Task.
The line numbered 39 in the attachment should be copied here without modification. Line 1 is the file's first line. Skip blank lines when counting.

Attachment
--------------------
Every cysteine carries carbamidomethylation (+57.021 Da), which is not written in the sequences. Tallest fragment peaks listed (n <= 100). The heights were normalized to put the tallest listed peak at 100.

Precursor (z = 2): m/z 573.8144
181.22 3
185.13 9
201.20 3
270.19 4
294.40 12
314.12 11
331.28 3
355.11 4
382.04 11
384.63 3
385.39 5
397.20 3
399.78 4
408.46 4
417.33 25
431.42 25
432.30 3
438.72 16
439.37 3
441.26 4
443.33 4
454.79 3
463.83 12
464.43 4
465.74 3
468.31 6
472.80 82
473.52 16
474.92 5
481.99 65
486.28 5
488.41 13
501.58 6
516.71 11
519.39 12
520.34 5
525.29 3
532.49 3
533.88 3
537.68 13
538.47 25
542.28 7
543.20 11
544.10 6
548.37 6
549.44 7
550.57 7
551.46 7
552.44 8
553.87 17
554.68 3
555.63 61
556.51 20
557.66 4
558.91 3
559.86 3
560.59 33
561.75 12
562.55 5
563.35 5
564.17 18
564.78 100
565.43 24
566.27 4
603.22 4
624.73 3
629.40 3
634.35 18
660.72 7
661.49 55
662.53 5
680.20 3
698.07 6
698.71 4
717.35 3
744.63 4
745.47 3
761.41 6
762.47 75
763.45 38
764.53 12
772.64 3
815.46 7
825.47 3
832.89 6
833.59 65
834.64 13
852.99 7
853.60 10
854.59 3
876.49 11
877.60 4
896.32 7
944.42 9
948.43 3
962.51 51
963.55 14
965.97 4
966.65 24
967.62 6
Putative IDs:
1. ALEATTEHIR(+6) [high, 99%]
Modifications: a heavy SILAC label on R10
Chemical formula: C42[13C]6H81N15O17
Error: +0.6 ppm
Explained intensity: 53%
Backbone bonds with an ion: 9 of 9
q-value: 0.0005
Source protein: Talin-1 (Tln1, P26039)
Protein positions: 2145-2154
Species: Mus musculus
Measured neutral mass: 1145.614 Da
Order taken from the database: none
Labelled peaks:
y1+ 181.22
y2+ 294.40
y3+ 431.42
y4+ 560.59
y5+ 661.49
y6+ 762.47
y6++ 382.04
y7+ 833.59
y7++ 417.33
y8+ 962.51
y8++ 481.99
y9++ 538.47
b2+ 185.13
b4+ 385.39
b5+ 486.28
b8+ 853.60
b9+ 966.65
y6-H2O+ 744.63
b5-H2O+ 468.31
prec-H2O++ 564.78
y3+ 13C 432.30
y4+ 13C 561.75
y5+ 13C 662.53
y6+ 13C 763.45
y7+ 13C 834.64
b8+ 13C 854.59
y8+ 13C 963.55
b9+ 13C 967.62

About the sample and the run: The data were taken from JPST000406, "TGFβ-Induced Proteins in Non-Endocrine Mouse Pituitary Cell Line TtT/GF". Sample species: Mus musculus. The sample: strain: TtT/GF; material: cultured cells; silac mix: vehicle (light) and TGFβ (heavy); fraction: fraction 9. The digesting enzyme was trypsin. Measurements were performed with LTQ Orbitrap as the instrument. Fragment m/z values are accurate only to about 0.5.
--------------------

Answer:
525.29 3